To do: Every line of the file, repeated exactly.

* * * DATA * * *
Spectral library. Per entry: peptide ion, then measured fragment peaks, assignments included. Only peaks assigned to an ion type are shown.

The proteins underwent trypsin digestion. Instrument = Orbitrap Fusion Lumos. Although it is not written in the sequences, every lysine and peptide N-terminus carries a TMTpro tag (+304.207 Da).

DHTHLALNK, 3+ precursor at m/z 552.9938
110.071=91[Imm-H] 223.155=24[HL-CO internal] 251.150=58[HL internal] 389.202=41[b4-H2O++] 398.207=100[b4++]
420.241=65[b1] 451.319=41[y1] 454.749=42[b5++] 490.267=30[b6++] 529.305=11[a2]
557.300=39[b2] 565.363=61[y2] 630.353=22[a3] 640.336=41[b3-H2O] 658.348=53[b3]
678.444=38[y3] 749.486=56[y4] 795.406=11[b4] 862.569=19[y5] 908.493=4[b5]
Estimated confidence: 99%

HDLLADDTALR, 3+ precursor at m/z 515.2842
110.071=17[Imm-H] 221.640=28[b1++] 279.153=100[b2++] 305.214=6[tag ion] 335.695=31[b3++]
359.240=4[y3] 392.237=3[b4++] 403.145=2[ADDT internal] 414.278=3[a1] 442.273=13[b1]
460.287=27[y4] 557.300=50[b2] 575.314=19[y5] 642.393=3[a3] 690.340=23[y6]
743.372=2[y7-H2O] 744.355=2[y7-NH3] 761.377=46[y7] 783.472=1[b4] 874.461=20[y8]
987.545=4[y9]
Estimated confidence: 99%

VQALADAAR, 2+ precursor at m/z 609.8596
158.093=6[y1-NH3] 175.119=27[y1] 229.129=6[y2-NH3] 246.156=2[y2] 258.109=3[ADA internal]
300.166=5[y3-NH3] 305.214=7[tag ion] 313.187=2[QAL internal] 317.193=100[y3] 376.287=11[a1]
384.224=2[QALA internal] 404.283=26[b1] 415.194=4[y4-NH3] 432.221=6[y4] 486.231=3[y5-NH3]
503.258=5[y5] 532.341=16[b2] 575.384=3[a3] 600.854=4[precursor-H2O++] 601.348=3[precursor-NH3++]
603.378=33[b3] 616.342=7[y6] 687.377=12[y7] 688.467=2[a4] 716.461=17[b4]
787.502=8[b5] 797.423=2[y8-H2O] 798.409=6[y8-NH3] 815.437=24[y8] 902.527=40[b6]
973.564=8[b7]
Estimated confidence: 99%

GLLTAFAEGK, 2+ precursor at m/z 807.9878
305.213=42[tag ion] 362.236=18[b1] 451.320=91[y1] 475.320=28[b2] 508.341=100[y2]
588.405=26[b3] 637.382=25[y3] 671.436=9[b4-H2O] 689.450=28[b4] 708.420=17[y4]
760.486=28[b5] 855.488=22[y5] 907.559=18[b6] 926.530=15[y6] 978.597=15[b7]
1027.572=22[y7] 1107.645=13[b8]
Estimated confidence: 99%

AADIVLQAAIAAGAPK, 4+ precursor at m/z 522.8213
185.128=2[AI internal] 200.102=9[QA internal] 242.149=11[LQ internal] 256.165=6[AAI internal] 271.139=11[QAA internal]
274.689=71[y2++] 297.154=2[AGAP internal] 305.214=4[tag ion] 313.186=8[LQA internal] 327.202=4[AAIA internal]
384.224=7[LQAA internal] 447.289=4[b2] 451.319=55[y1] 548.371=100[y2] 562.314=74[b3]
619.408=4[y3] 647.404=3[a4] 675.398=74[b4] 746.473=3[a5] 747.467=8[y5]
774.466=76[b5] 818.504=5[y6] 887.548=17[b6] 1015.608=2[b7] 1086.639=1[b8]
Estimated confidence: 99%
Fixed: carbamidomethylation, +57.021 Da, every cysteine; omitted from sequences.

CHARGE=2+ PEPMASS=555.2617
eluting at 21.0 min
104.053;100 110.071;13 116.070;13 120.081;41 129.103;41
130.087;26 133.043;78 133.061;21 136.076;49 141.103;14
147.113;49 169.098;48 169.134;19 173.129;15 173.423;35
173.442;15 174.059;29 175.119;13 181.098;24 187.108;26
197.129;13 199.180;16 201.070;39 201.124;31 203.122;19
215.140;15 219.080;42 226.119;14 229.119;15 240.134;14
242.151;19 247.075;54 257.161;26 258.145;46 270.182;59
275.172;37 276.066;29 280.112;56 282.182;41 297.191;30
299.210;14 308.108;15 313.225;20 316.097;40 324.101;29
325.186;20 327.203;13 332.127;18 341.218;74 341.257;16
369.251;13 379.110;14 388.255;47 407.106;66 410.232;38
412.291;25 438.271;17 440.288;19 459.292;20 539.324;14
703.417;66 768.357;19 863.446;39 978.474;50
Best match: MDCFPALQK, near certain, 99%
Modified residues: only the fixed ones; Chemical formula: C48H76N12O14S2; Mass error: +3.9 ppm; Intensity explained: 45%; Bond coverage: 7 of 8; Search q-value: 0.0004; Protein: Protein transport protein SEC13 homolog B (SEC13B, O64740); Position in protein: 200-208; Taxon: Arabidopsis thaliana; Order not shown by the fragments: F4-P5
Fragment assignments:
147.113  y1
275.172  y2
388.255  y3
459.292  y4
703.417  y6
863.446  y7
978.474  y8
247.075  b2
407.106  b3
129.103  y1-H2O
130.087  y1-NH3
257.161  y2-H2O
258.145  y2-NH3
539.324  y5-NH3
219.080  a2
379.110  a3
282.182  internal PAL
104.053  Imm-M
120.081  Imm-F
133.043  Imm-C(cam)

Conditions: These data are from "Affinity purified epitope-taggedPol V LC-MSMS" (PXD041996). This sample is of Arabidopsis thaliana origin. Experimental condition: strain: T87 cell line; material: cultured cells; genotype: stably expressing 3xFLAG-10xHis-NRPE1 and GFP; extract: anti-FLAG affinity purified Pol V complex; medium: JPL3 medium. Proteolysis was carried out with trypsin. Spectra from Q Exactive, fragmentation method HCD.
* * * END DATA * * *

Spectral library. Per entry: peptide ion, then measured fragment peaks, assignments included. Only peaks assigned to an ion type are shown.

The proteins underwent trypsin digestion. Instrument = Orbitrap Fusion Lumos. Although it is not written in the sequences, every lysine and peptide N-terminus carries a TMTpro tag (+304.207 Da).

DHTHLALNK, 3+ precursor at m/z 552.9938
110.071=91[Imm-H] 223.155=24[HL-CO internal] 251.150=58[HL internal] 389.202=41[b4-H2O++] 398.207=100[b4++]
420.241=65[b1] 451.319=41[y1] 454.749=42[b5++] 490.267=30[b6++] 529.305=11[a2]
557.300=39[b2] 565.363=61[y2] 630.353=22[a3] 640.336=41[b3-H2O] 658.348=53[b3]
678.444=38[y3] 749.486=56[y4] 795.406=11[b4] 862.569=19[y5] 908.493=4[b5]
Estimated confidence: 99%

HDLLADDTALR, 3+ precursor at m/z 515.2842
110.071=17[Imm-H] 221.640=28[b1++] 279.153=100[b2++] 305.214=6[tag ion] 335.695=31[b3++]
359.240=4[y3] 392.237=3[b4++] 403.145=2[ADDT internal] 414.278=3[a1] 442.273=13[b1]
460.287=27[y4] 557.300=50[b2] 575.314=19[y5] 642.393=3[a3] 690.340=23[y6]
743.372=2[y7-H2O] 744.355=2[y7-NH3] 761.377=46[y7] 783.472=1[b4] 874.461=20[y8]
987.545=4[y9]
Estimated confidence: 99%

VQALADAAR, 2+ precursor at m/z 609.8596
158.093=6[y1-NH3] 175.119=27[y1] 229.129=6[y2-NH3] 246.156=2[y2] 258.109=3[ADA internal]
300.166=5[y3-NH3] 305.214=7[tag ion] 313.187=2[QAL internal] 317.193=100[y3] 376.287=11[a1]
384.224=2[QALA internal] 404.283=26[b1] 415.194=4[y4-NH3] 432.221=6[y4] 486.231=3[y5-NH3]
503.258=5[y5] 532.341=16[b2] 575.384=3[a3] 600.854=4[precursor-H2O++] 601.348=3[precursor-NH3++]
603.378=33[b3] 616.342=7[y6] 687.377=12[y7] 688.467=2[a4] 716.461=17[b4]
787.502=8[b5] 797.423=2[y8-H2O] 798.409=6[y8-NH3] 815.437=24[y8] 902.527=40[b6]
973.564=8[b7]
Estimated confidence: 99%

GLLTAFAEGK, 2+ precursor at m/z 807.9878
305.213=42[tag ion] 362.236=18[b1] 451.320=91[y1] 475.320=28[b2] 508.341=100[y2]
588.405=26[b3] 637.382=25[y3] 671.436=9[b4-H2O] 689.450=28[b4] 708.420=17[y4]
760.486=28[b5] 855.488=22[y5] 907.559=18[b6] 926.530=15[y6] 978.597=15[b7]
1027.572=22[y7] 1107.645=13[b8]
Estimated confidence: 99%

AADIVLQAAIAAGAPK, 4+ precursor at m/z 522.8213
185.128=2[AI internal] 200.102=9[QA internal] 242.149=11[LQ internal] 256.165=6[AAI internal] 271.139=11[QAA internal]
274.689=71[y2++] 297.154=2[AGAP internal] 305.214=4[tag ion] 313.186=8[LQA internal] 327.202=4[AAIA internal]
384.224=7[LQAA internal] 447.289=4[b2] 451.319=55[y1] 548.371=100[y2] 562.314=74[b3]
619.408=4[y3] 647.404=3[a4] 675.398=74[b4] 746.473=3[a5] 747.467=8[y5]
774.466=76[b5] 818.504=5[y6] 887.548=17[b6] 1015.608=2[b7] 1086.639=1[b8]
Estimated confidence: 99%
Fixed: carbamidomethylation, +57.021 Da, every cysteine; omitted from sequences.

CHARGE=2+ PEPMASS=555.2617
eluting at 21.0 min
104.053;100 110.071;13 116.070;13 120.081;41 129.103;41
130.087;26 133.043;78 133.061;21 136.076;49 141.103;14
147.113;49 169.098;48 169.134;19 173.129;15 173.423;35
173.442;15 174.059;29 175.119;13 181.098;24 187.108;26
197.129;13 199.180;16 201.070;39 201.124;31 203.122;19
215.140;15 219.080;42 226.119;14 229.119;15 240.134;14
242.151;19 247.075;54 257.161;26 258.145;46 270.182;59
275.172;37 276.066;29 280.112;56 282.182;41 297.191;30
299.210;14 308.108;15 313.225;20 316.097;40 324.101;29
325.186;20 327.203;13 332.127;18 341.218;74 341.257;16
369.251;13 379.110;14 388.255;47 407.106;66 410.232;38
412.291;25 438.271;17 440.288;19 459.292;20 539.324;14
703.417;66 768.357;19 863.446;39 978.474;50
Best match: MDCFPALQK, near certain, 99%
Modified residues: only the fixed ones; Chemical formula: C48H76N12O14S2; Mass error: +3.9 ppm; Intensity explained: 45%; Bond coverage: 7 of 8; Search q-value: 0.0004; Protein: Protein transport protein SEC13 homolog B (SEC13B, O64740); Position in protein: 200-208; Taxon: Arabidopsis thaliana; Order not shown by the fragments: F4-P5
Fragment assignments:
147.113  y1
275.172  y2
388.255  y3
459.292  y4
703.417  y6
863.446  y7
978.474  y8
247.075  b2
407.106  b3
129.103  y1-H2O
130.087  y1-NH3
257.161  y2-H2O
258.145  y2-NH3
539.324  y5-NH3
219.080  a2
379.110  a3
282.182  internal PAL
104.053  Imm-M
120.081  Imm-F
133.043  Imm-C(cam)

Conditions: These data are from "Affinity purified epitope-taggedPol V LC-MSMS" (PXD041996). This sample is of Arabidopsis thaliana origin. Experimental condition: strain: T87 cell line; material: cultured cells; genotype: stably expressing 3xFLAG-10xHis-NRPE1 and GFP; extract: anti-FLAG affinity purified Pol V complex; medium: JPL3 medium. Proteolysis was carried out with trypsin. Spectra from Q Exactive, fragmentation method HCD.